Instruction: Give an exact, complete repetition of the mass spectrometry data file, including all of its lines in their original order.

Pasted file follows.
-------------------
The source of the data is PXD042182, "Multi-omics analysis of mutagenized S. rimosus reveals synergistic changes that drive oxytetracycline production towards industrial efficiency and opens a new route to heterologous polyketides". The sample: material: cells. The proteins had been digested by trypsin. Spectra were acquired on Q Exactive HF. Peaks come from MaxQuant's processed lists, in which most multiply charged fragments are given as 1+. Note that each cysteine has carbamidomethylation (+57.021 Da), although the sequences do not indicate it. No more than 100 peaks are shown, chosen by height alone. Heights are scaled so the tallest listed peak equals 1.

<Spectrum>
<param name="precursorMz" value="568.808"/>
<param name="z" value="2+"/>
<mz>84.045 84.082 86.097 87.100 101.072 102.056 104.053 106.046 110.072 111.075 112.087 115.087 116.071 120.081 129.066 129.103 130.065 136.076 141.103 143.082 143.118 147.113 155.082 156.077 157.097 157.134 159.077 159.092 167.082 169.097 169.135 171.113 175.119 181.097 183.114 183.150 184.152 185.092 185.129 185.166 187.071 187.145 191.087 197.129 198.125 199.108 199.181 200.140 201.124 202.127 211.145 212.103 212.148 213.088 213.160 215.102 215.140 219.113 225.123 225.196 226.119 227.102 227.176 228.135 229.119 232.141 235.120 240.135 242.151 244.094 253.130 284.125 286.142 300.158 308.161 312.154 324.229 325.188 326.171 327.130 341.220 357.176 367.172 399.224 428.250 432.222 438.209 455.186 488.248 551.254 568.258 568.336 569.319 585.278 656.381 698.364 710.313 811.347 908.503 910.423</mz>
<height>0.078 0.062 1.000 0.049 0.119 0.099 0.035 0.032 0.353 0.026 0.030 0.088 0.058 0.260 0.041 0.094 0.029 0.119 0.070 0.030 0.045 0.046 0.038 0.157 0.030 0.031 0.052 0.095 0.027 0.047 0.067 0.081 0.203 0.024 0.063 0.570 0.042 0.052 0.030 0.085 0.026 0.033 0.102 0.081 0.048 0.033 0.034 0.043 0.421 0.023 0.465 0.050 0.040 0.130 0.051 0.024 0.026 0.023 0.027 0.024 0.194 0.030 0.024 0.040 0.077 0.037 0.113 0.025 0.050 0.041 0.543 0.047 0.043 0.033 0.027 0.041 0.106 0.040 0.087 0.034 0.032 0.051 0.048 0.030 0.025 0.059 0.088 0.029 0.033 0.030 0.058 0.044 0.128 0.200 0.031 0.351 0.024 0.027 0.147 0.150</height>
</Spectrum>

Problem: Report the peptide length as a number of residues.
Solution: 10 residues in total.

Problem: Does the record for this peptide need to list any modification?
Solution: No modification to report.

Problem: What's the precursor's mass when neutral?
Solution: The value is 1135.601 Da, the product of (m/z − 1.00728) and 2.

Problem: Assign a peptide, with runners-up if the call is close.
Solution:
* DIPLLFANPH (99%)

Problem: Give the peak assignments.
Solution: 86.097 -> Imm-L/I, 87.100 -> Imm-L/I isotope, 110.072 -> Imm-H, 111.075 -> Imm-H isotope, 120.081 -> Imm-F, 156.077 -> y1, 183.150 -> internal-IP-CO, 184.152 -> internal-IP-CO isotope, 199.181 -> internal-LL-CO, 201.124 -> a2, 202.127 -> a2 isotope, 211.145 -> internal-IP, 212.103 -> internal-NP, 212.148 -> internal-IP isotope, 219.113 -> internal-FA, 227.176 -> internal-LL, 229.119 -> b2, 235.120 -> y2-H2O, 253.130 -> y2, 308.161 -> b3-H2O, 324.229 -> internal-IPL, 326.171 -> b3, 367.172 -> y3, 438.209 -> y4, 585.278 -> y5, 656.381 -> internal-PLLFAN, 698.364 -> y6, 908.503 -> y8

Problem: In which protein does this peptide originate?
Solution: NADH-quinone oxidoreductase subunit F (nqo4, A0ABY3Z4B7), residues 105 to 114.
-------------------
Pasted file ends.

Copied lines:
The source of the data is PXD042182, "Multi-omics analysis of mutagenized S. rimosus reveals synergistic changes that drive oxytetracycline production towards industrial efficiency and opens a new route to heterologous polyketides". The sample: material: cells. The proteins had been digested by trypsin. Spectra were acquired on Q Exactive HF. Peaks come from MaxQuant's processed lists, in which most multiply charged fragments are given as 1+. Note that each cysteine has carbamidomethylation (+57.021 Da), although the sequences do not indicate it. No more than 100 peaks are shown, chosen by height alone. Heights are scaled so the tallest listed peak equals 1.

<Spectrum>
<param name="precursorMz" value="568.808"/>
<param name="z" value="2+"/>
<mz>84.045 84.082 86.097 87.100 101.072 102.056 104.053 106.046 110.072 111.075 112.087 115.087 116.071 120.081 129.066 129.103 130.065 136.076 141.103 143.082 143.118 147.113 155.082 156.077 157.097 157.134 159.077 159.092 167.082 169.097 169.135 171.113 175.119 181.097 183.114 183.150 184.152 185.092 185.129 185.166 187.071 187.145 191.087 197.129 198.125 199.108 199.181 200.140 201.124 202.127 211.145 212.103 212.148 213.088 213.160 215.102 215.140 219.113 225.123 225.196 226.119 227.102 227.176 228.135 229.119 232.141 235.120 240.135 242.151 244.094 253.130 284.125 286.142 300.158 308.161 312.154 324.229 325.188 326.171 327.130 341.220 357.176 367.172 399.224 428.250 432.222 438.209 455.186 488.248 551.254 568.258 568.336 569.319 585.278 656.381 698.364 710.313 811.347 908.503 910.423</mz>
<height>0.078 0.062 1.000 0.049 0.119 0.099 0.035 0.032 0.353 0.026 0.030 0.088 0.058 0.260 0.041 0.094 0.029 0.119 0.070 0.030 0.045 0.046 0.038 0.157 0.030 0.031 0.052 0.095 0.027 0.047 0.067 0.081 0.203 0.024 0.063 0.570 0.042 0.052 0.030 0.085 0.026 0.033 0.102 0.081 0.048 0.033 0.034 0.043 0.421 0.023 0.465 0.050 0.040 0.130 0.051 0.024 0.026 0.023 0.027 0.024 0.194 0.030 0.024 0.040 0.077 0.037 0.113 0.025 0.050 0.041 0.543 0.047 0.043 0.033 0.027 0.041 0.106 0.040 0.087 0.034 0.032 0.051 0.048 0.030 0.025 0.059 0.088 0.029 0.033 0.030 0.058 0.044 0.128 0.200 0.031 0.351 0.024 0.027 0.147 0.150</height>
</Spectrum>

Problem: Report the peptide length as a number of residues.
Solution: 10 residues in total.

Problem: Does the record for this peptide need to list any modification?
Solution: No modification to report.

Problem: What's the precursor's mass when neutral?
Solution: The value is 1135.601 Da, the product of (m/z − 1.00728) and 2.

Problem: Assign a peptide, with runners-up if the call is close.
Solution:
* DIPLLFANPH (99%)

Problem: Give the peak assignments.
Solution: 86.097 -> Imm-L/I, 87.100 -> Imm-L/I isotope, 110.072 -> Imm-H, 111.075 -> Imm-H isotope, 120.081 -> Imm-F, 156.077 -> y1, 183.150 -> internal-IP-CO, 184.152 -> internal-IP-CO isotope, 199.181 -> internal-LL-CO, 201.124 -> a2, 202.127 -> a2 isotope, 211.145 -> internal-IP, 212.103 -> internal-NP, 212.148 -> internal-IP isotope, 219.113 -> internal-FA, 227.176 -> internal-LL, 229.119 -> b2, 235.120 -> y2-H2O, 253.130 -> y2, 308.161 -> b3-H2O, 324.229 -> internal-IPL, 326.171 -> b3, 367.172 -> y3, 438.209 -> y4, 585.278 -> y5, 656.381 -> internal-PLLFAN, 698.364 -> y6, 908.503 -> y8

Problem: In which protein does this peptide originate?
Solution: NADH-quinone oxidoreductase subunit F (nqo4, A0ABY3Z4B7), residues 105 to 114.